Comanche Lookout Park History: The Past of a San Antonio Landmark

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Many parks around San Antonio are modern constructions, designed for the comfort and convenience of city dwellers, but one park has been an integral part of the history of the area for hundreds of years. The Comanche Lookout Park history extends far beyond the time when Comanche and Apache invaders were a part of the region. Its location and position as one of the highest hills in the area made it a prime point for various people to use as a lookout.

Ancient Area Users

Mammoth are a part of Comanche Lookout Park history

Photo: Flickr/Jay Galvin

Comanche Lookout Park history starts thousands of years ago. Evidence exists of people in the region as early as 9,200 B.C. Fossils, arrow points, and ceramics found along Cibolo Creek attest to these earliest area users. Likely the people did not settle into cities. Rather they lived a nomadic lifestyle of hunters and gatherers, using the high vantage point of the hill to scout out game such as mammoth and bison. Natural flint in area rock brought more Native Americans to the region to collect the flint for their tools.

Under Spanish Texas

El Camino Real de los Tejas is a part of Comanche Lookout Park history

Photo: Wikimedia Commons

More recently, 300 years ago to be exact, the Spanish used this high hill as their own lookout point. Part of the famed Camino Real de los Tejas ran near the base of the hill as it made its way toward Nacogdoches from central Texas. During this time, the Comanches would hide on the hill that would one day become Comanche Lookout Park and wait for travelers along the road.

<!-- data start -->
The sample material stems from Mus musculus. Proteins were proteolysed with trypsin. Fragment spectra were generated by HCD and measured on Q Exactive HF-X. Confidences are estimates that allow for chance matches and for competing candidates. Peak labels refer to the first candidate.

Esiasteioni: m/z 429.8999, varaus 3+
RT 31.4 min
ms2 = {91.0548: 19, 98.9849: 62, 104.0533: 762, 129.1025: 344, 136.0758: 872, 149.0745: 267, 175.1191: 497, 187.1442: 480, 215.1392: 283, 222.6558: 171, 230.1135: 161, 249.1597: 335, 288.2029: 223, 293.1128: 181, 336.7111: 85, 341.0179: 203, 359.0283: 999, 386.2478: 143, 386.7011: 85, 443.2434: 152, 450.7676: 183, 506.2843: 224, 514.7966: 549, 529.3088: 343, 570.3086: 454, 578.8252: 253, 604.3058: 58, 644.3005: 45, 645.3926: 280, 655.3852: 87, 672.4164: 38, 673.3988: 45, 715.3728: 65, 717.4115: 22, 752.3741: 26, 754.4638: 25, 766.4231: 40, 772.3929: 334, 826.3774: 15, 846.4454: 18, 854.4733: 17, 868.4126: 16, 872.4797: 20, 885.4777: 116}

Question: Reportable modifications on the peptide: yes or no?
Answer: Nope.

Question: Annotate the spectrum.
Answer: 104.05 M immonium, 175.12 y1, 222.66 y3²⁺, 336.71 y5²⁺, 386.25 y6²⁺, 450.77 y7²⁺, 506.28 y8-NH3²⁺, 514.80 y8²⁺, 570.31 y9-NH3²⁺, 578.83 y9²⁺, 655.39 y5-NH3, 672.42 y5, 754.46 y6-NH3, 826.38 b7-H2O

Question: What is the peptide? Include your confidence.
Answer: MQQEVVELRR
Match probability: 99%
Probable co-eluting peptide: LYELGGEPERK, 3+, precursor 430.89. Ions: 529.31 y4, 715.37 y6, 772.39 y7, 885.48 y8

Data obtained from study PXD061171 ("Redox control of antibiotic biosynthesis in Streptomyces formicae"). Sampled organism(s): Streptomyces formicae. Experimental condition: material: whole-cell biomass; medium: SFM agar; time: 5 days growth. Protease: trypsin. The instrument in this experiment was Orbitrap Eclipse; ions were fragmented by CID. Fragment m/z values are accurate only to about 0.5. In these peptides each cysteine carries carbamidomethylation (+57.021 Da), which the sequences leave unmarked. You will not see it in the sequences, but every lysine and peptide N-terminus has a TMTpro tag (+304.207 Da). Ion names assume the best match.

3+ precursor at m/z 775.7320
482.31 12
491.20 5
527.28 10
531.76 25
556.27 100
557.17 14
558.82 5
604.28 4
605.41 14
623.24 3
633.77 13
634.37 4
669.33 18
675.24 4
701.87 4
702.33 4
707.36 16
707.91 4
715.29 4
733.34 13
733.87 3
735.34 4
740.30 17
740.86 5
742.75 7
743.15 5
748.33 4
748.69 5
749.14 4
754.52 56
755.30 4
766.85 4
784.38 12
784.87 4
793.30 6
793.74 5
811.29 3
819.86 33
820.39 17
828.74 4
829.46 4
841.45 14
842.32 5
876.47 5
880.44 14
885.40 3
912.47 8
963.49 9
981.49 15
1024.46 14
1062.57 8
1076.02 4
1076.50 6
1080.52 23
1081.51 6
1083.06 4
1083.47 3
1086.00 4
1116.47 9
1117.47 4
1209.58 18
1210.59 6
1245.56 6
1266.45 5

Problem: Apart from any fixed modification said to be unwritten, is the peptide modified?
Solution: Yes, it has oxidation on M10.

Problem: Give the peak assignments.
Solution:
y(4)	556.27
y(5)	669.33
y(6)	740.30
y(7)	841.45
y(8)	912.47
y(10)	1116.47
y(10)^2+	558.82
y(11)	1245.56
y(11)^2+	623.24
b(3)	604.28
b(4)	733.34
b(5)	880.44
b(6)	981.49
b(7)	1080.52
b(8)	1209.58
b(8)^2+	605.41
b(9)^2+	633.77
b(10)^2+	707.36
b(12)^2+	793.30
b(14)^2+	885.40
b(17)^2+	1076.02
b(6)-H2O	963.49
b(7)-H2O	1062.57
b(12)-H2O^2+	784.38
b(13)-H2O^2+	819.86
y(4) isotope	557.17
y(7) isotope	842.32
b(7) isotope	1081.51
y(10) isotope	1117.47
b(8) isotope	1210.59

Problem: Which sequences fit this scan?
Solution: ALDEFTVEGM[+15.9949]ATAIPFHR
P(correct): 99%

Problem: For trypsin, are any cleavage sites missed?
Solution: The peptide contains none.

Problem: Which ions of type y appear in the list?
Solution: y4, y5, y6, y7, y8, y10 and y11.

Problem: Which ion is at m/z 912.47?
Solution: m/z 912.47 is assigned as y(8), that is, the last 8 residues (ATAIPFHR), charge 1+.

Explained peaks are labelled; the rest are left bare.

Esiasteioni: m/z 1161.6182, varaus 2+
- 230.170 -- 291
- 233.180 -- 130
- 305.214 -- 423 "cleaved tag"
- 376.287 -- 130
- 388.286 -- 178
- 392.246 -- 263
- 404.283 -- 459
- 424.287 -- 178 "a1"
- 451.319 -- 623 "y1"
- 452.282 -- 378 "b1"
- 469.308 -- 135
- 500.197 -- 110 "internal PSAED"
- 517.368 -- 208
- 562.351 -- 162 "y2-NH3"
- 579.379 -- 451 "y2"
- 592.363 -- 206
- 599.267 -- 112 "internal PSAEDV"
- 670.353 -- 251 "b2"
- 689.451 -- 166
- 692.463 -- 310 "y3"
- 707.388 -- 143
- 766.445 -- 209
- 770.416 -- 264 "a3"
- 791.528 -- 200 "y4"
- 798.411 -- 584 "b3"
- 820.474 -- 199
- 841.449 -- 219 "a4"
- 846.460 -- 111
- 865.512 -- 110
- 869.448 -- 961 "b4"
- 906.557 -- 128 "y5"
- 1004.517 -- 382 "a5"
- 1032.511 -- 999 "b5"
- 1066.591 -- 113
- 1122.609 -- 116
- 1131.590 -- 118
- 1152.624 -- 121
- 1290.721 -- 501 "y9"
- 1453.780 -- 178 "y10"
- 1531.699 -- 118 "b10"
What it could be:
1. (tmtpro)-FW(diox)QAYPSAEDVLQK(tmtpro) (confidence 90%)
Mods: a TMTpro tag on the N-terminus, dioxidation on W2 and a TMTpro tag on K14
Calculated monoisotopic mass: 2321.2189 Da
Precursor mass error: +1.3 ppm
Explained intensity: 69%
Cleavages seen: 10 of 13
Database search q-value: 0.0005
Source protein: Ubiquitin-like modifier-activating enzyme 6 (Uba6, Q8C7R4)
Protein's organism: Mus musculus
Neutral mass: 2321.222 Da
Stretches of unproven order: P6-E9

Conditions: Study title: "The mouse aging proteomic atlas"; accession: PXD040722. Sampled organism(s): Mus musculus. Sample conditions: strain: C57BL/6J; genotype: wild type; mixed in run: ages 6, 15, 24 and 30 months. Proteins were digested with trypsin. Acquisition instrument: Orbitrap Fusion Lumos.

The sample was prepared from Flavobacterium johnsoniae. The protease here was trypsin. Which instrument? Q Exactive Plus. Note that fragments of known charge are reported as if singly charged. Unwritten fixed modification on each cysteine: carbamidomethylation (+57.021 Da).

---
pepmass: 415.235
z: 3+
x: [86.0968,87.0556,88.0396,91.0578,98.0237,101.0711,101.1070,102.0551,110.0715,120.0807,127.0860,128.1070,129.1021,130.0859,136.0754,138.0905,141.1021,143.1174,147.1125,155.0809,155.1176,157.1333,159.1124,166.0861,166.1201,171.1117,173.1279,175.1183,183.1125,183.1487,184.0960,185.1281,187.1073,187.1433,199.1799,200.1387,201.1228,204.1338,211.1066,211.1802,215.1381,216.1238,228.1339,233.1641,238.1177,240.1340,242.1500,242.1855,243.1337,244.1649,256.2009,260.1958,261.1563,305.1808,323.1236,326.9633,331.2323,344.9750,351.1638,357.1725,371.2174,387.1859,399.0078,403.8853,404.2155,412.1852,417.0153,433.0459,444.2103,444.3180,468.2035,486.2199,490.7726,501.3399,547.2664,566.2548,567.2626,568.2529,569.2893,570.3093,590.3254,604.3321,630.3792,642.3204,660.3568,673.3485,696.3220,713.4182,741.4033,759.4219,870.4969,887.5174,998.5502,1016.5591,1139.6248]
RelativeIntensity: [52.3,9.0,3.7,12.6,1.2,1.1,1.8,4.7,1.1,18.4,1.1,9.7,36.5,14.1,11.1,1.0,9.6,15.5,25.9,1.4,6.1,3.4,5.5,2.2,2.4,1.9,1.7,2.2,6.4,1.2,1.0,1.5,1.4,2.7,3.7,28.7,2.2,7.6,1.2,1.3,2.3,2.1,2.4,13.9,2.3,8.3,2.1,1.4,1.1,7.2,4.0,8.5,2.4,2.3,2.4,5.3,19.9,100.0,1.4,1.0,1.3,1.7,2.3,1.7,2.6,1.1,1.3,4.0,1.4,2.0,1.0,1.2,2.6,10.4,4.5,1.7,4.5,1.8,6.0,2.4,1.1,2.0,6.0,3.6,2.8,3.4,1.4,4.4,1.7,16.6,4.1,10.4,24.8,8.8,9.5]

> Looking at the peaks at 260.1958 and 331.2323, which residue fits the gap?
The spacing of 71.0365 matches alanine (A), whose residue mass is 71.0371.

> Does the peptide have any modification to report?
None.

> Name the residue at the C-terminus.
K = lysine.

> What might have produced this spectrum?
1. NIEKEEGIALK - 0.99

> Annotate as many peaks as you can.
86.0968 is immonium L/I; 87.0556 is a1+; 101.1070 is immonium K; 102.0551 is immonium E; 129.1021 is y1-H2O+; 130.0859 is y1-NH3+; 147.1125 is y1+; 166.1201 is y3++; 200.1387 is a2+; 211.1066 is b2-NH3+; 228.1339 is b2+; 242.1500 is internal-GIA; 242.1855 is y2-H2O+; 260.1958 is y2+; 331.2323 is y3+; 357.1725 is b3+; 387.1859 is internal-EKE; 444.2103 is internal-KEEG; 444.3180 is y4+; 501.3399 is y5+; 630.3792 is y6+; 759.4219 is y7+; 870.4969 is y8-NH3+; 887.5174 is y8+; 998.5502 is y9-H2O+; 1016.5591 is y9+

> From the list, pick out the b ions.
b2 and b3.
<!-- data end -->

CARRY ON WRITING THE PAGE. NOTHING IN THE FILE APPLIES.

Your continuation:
Texan’s Use of the Land

Mirabeau B Lamar briefly owned the land which would one day become Comanche Lookout Park

Photo: Wikimedia Commons

By 1847, the hill and surrounding land passed to James Conn. From Conn, the land changed hands multiple times – a common occurrence then – until President Mirabeau B. Lamar purchased it in 1848. Despite his political position in the Republic of Texas, Lamar did not intend the land for government use. In fact, he did not use the land at all, passing it to his 7-year old daughter at his death just 11 years later. Over the next several decades, landowners traded the property amongst themselves, with few using the hill until 1923 when Colonel Edward Coppock purchased the land and hill for $6,000.

The Tower

Comanche Lookout Park tower
Photo: Facebook/Atlas Aerial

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